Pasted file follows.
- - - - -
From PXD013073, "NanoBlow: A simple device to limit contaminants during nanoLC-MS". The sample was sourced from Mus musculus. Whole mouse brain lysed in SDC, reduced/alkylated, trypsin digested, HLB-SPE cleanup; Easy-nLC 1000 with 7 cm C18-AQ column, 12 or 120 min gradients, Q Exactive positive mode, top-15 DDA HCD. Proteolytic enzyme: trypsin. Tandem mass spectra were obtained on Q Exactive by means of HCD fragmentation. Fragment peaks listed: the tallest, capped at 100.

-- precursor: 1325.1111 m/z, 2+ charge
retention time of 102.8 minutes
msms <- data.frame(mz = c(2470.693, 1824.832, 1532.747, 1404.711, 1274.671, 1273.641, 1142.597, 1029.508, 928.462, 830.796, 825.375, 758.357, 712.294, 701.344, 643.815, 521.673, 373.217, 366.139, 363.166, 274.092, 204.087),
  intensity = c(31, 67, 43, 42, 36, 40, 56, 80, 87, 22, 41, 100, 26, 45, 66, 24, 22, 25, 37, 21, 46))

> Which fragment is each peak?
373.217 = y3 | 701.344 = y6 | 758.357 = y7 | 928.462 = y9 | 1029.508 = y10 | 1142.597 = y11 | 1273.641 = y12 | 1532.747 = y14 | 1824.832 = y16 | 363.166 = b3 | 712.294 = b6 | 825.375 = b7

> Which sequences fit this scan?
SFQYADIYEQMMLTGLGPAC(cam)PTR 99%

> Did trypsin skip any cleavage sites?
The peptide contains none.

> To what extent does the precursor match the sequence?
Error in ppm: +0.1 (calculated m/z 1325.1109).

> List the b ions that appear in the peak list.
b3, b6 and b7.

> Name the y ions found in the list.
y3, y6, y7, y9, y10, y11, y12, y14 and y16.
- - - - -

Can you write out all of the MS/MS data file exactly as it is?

From PXD013073, "NanoBlow: A simple device to limit contaminants during nanoLC-MS". The sample was sourced from Mus musculus. Whole mouse brain lysed in SDC, reduced/alkylated, trypsin digested, HLB-SPE cleanup; Easy-nLC 1000 with 7 cm C18-AQ column, 12 or 120 min gradients, Q Exactive positive mode, top-15 DDA HCD. Proteolytic enzyme: trypsin. Tandem mass spectra were obtained on Q Exactive by means of HCD fragmentation. Fragment peaks listed: the tallest, capped at 100.

-- precursor: 1325.1111 m/z, 2+ charge
retention time of 102.8 minutes
msms <- data.frame(mz = c(2470.693, 1824.832, 1532.747, 1404.711, 1274.671, 1273.641, 1142.597, 1029.508, 928.462, 830.796, 825.375, 758.357, 712.294, 701.344, 643.815, 521.673, 373.217, 366.139, 363.166, 274.092, 204.087),
  intensity = c(31, 67, 43, 42, 36, 40, 56, 80, 87, 22, 41, 100, 26, 45, 66, 24, 22, 25, 37, 21, 46))

> Which fragment is each peak?
373.217 = y3 | 701.344 = y6 | 758.357 = y7 | 928.462 = y9 | 1029.508 = y10 | 1142.597 = y11 | 1273.641 = y12 | 1532.747 = y14 | 1824.832 = y16 | 363.166 = b3 | 712.294 = b6 | 825.375 = b7

> Which sequences fit this scan?
SFQYADIYEQMMLTGLGPAC(cam)PTR 99%

> Did trypsin skip any cleavage sites?
The peptide contains none.

> To what extent does the precursor match the sequence?
Error in ppm: +0.1 (calculated m/z 1325.1109).

> List the b ions that appear in the peak list.
b3, b6 and b7.

> Name the y ions found in the list.
y3, y6, y7, y9, y10, y11, y12, y14 and y16.